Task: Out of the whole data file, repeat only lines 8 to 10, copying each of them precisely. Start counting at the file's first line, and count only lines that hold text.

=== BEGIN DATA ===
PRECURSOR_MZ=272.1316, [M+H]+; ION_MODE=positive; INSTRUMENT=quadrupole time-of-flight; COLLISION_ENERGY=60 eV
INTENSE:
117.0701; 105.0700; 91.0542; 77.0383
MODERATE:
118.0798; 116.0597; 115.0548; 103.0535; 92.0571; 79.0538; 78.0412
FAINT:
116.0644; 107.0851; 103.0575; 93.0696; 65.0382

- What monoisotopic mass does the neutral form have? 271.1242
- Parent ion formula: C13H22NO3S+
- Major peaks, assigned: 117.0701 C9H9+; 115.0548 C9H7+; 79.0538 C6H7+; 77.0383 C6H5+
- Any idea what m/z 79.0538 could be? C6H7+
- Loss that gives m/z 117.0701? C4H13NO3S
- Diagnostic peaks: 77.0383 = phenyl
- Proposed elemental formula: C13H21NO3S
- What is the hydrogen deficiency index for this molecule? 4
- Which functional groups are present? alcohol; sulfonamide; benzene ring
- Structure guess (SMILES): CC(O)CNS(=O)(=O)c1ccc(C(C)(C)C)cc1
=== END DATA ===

- What monoisotopic mass does the neutral form have? 271.1242
- Parent ion formula: C13H22NO3S+
- Major peaks, assigned: 117.0701 C9H9+; 115.0548 C9H7+; 79.0538 C6H7+; 77.0383 C6H5+